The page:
Things change, even in a known setting. Schedule a “regular walkaround.” At least once a day, someone familiar with normal conditions should walk around the inside of the building and its perimeter looking for suspicious objects, items blocking evacuation routes and anything else that just doesn’t look right.

Stay current; security requires continuous training.

Institutions should “sign up for alerts to learn when the local and/or global security threat conditions change,” advises the JCRC-NY.

Sources include JCRC-NY security alerts at jcrcny.org/security; NYPD alerts at https://www.nypdshield.org/public/signup.aspx; emergency alerts from Notify NYC; and your local emergency-management office. Also, be sure to have a weather app on your smartphone to receive warnings about severe weather.

Leadership and staff alike must be prepared; drills, according to Pollock, help people know instinctively what to do, and must be repeated at regular intervals.

Every terrorist attack, anti-Semitic incident or “action” in Israel raises the awareness of communal and lay leaders of the need for more security. A major deterrent to one type of all-too-common attack, “drive through” terrorism, is concrete protective “street furniture.” The late Sally Goodgold, a longtime JCRC-NY board member and lay liaison to the NYPD, was an early proponent, encouraging the installation of “hard” barrier systems near vulnerable targets more than a decade ago. The results of her efforts can be seen at the perimeter of Jewish and other community buildings.

Synagogues and institutions should, by definition, be warm and welcoming. Limited access, obtained only after passing airport-style screening, does little to foster that atmosphere. The challenge is to balance the immediate and potential costs with the immediate dividends of welcome and involvement. Resources do exist. Funding, in the form of grants, is available. While people must feel safe, they must also feel the embrace of their synagogue “home.”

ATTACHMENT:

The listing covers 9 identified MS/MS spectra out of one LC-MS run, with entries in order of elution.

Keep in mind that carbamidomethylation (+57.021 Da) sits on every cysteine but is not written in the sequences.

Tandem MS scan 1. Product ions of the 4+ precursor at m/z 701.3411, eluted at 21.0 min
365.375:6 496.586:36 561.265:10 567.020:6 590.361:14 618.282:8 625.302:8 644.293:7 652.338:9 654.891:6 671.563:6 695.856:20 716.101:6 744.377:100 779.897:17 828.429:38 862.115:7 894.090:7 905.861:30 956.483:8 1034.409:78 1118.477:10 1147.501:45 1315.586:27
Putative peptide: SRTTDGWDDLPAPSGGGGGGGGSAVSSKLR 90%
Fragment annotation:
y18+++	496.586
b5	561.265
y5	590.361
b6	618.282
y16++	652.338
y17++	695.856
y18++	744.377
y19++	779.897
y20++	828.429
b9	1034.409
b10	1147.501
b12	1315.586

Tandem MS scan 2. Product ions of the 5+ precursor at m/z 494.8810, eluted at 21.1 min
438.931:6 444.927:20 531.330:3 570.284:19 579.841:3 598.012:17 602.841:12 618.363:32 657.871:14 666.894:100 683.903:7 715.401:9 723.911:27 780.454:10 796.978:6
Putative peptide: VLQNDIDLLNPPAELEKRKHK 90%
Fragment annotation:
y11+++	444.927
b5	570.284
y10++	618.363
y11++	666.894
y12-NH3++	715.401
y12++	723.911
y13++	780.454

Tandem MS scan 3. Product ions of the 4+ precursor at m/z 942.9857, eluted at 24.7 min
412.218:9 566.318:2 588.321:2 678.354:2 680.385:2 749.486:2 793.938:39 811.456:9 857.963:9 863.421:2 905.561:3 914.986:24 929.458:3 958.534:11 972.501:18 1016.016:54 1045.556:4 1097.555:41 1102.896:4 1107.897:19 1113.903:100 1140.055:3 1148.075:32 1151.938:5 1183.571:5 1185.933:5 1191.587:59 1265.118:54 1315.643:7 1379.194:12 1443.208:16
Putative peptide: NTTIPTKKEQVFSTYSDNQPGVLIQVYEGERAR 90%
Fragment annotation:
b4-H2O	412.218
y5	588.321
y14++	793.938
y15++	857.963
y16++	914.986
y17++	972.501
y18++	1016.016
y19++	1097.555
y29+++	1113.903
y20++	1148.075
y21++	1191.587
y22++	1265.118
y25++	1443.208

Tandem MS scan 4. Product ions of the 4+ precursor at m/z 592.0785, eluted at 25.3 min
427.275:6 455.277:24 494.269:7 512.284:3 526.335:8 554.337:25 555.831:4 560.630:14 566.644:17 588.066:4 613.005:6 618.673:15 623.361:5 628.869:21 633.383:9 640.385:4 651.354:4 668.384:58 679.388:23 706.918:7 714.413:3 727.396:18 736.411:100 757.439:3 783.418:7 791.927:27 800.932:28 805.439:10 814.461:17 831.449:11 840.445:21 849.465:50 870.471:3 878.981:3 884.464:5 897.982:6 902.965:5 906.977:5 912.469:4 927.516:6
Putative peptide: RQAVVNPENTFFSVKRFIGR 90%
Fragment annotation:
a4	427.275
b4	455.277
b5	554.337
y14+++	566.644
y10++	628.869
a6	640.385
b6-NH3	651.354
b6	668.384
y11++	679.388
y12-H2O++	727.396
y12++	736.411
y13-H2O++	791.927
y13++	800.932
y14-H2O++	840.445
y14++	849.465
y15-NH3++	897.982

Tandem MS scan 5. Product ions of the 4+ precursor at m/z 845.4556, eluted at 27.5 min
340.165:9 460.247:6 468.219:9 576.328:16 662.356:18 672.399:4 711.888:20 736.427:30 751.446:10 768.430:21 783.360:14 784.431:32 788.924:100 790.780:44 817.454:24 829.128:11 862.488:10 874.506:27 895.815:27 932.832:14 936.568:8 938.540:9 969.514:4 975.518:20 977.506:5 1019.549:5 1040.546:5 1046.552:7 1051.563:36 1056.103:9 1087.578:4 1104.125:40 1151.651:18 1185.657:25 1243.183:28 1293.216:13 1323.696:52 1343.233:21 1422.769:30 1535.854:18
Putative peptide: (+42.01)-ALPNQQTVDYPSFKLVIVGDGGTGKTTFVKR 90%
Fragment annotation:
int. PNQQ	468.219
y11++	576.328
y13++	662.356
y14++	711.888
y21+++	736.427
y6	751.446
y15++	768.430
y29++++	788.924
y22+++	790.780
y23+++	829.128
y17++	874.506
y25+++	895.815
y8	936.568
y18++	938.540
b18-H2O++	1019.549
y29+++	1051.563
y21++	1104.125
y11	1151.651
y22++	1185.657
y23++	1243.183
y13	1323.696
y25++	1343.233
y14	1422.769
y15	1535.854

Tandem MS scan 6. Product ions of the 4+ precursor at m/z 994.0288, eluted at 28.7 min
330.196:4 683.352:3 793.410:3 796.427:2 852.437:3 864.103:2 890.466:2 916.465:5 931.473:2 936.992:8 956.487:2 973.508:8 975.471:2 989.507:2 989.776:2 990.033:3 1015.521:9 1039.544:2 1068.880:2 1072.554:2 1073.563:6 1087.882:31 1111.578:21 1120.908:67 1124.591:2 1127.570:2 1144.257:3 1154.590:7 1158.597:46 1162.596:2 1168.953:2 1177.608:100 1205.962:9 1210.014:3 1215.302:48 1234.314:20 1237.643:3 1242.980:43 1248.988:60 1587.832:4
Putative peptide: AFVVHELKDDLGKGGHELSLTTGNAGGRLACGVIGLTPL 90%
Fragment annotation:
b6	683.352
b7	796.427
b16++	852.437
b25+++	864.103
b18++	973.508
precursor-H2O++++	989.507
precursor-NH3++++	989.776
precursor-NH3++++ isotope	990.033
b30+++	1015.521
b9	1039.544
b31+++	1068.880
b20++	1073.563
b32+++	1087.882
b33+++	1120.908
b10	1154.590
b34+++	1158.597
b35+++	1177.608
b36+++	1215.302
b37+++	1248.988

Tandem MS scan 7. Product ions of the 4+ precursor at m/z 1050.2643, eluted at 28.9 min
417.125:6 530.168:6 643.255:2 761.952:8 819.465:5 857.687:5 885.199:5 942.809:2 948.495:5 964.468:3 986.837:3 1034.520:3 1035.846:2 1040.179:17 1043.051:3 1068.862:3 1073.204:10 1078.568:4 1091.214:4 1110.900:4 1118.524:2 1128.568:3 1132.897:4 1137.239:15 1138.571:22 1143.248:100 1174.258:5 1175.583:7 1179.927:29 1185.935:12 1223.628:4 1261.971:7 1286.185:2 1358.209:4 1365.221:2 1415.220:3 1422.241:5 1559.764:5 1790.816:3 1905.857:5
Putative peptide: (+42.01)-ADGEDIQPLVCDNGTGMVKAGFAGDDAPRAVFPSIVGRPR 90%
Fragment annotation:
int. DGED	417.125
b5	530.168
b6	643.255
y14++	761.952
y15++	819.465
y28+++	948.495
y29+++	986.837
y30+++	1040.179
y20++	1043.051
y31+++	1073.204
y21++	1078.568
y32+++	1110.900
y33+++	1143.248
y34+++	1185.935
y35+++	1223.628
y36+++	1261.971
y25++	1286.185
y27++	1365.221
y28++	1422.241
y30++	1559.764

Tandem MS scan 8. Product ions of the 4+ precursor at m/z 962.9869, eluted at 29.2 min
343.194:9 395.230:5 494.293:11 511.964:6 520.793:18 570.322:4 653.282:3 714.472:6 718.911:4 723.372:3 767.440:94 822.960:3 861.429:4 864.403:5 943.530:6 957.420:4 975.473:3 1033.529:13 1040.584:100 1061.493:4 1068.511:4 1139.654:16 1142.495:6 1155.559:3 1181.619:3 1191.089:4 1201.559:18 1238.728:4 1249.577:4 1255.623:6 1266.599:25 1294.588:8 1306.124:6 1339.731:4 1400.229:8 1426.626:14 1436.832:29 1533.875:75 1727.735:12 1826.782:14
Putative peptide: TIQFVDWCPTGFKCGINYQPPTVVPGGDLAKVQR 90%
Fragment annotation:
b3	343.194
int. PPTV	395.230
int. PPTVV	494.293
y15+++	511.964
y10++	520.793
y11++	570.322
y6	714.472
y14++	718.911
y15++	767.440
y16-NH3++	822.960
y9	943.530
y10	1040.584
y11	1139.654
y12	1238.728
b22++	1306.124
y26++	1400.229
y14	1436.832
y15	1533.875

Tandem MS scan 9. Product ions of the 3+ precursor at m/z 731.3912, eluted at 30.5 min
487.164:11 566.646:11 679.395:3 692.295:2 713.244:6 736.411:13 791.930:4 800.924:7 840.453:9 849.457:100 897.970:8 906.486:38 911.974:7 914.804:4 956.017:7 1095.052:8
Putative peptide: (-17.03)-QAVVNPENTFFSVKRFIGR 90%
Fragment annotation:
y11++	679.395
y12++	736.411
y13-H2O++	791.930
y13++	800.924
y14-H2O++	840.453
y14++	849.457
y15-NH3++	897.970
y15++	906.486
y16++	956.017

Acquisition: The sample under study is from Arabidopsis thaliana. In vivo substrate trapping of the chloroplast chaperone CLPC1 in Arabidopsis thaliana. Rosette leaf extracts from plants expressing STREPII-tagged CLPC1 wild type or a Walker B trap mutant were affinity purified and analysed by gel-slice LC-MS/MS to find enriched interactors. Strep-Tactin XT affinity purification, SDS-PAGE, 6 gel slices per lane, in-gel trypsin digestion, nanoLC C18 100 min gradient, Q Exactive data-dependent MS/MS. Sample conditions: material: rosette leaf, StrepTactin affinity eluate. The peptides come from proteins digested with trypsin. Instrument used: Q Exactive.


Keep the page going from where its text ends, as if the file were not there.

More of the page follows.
Synagogues and all community institutions have an additional resource in the Community Affairs Bureau’s commanding officer, Chief Joanne Jaffe. The chief has been on the force almost 40 years, and is the highest-ranking uniformed woman in the NYPD. She has held key positions in the NYPD, including command of the 19th Precinct on Manhattan’s Upper East Side, the Intelligence Division and the Detective Bureau. Prior to her current assignment, she was involved with planning and policy development.

In an exclusive interview, Chief Jaffe told NYJL that Individual vigilance is essential. She stressed that not only synagogues, but all venues—schools and stadiums, hotels and public spaces—had to be considered possible targets.

Asked how the community could best protect itself from attacks, Jaffe replied that “each individual must be diligent, must be responsible. There is power in one.”

She also noted the long-term cooperation between the NYPD and its Israeli counterparts.

Whether it’s an extra layer of security for a building doorway, the officer on duty while Simchat Torah celebrants dance through the night, or a community celebrating the opening of a new religious facility, the NYPD is there to provide protection.